Amemiya, Clayton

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Continuing the traditional art form
of anagama-fired ceramics, Oahu-born potter, Clayton Amemiya makes his home in Hilo on the island of Hawai’i. Attending Punahou Academy as a youth, he then received a degree in Asian studies from the University of Hawai‘i at Mānoa.

Clayton was introduced to pottery while working at the U.S. Consulate in Okinawa in 1972, when he met Seisho Kuniyoshi who made Japanese tableware at the time. He spent every weekend for the next year at Kuniyoshi’s studio, learning through observation and viewing ceramics in museums, exhibitions, and antique shops.

In 1975, Clayton spent six months assisting Kuniyoshi in building and firing the first of his anagama wood-fired kilns. He returned to Honolulu to finish a master’s degree in history, going back to Okinawa to study with Kuniyoshi numerous times. In 1979, Clayton and his family moved to Hilo.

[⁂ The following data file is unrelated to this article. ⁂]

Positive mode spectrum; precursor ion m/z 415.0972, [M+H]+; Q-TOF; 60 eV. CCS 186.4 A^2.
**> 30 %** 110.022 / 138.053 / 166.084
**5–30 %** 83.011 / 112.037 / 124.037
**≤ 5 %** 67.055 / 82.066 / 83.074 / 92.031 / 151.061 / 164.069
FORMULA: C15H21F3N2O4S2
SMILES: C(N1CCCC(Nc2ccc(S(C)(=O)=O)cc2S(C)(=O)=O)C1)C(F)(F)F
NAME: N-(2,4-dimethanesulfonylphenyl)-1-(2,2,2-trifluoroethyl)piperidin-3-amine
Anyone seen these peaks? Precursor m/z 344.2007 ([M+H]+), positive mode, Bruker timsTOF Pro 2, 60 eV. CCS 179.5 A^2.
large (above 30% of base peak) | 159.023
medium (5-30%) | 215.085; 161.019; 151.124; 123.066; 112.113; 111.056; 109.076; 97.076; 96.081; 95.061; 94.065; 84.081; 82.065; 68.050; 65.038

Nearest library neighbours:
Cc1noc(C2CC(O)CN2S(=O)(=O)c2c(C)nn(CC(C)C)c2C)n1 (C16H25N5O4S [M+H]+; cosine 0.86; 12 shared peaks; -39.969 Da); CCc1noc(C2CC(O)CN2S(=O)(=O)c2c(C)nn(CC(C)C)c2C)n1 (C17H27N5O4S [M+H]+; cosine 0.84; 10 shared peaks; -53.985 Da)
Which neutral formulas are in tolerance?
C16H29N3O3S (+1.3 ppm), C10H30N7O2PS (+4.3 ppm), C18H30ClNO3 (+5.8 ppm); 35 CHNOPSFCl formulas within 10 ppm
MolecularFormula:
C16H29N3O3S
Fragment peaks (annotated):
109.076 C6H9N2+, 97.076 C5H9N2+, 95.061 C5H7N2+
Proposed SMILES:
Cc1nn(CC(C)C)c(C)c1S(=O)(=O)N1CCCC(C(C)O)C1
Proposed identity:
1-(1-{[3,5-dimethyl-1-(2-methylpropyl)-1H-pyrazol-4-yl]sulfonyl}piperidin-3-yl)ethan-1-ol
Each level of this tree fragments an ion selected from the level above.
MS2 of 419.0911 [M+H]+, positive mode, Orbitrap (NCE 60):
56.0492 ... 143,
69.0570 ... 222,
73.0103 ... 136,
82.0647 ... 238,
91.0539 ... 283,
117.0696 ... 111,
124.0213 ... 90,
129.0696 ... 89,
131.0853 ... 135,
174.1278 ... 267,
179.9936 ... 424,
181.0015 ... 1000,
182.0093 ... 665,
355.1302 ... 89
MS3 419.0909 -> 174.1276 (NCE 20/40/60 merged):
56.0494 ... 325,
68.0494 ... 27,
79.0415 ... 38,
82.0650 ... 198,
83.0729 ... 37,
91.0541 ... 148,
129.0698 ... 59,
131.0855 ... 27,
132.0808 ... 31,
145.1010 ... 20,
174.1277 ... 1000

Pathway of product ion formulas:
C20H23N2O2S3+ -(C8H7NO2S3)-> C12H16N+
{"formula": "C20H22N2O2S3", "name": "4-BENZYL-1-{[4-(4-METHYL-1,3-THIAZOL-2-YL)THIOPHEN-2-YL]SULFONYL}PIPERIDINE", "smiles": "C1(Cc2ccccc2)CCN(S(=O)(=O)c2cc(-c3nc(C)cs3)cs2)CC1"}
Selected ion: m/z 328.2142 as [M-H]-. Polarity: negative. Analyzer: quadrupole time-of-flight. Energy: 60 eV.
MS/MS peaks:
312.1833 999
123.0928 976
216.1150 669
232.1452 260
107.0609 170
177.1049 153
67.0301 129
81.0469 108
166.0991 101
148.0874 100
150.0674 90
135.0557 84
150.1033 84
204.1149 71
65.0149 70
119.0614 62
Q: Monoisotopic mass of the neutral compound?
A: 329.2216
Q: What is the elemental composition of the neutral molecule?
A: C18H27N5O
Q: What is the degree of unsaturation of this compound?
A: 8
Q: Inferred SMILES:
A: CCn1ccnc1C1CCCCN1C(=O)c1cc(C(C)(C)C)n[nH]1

In 1986, he enlisted Kuniyoshi’s help in building his own anagama kiln. Clayton’s anagama is essentially a 12-foot-long tunnel, about 4½ feet tall and 4½ feet wide. Hot flames are drawn from one end of the tunnel to the other. Several factors determine the final look of each piece: the speed and intensity of the fire and how each piece is positioned in the kiln where the flying ashes vary the glaze so that no two pieces will look exactly the same. Even though it takes four days to tend the fire, the anagama allows Clayton to get much wider variations in glaze than he could with a gas kiln. He uses Big Island woods; ‘‘Ōhi‘a, Keawe, Koa, and Lychee, to fire his kiln.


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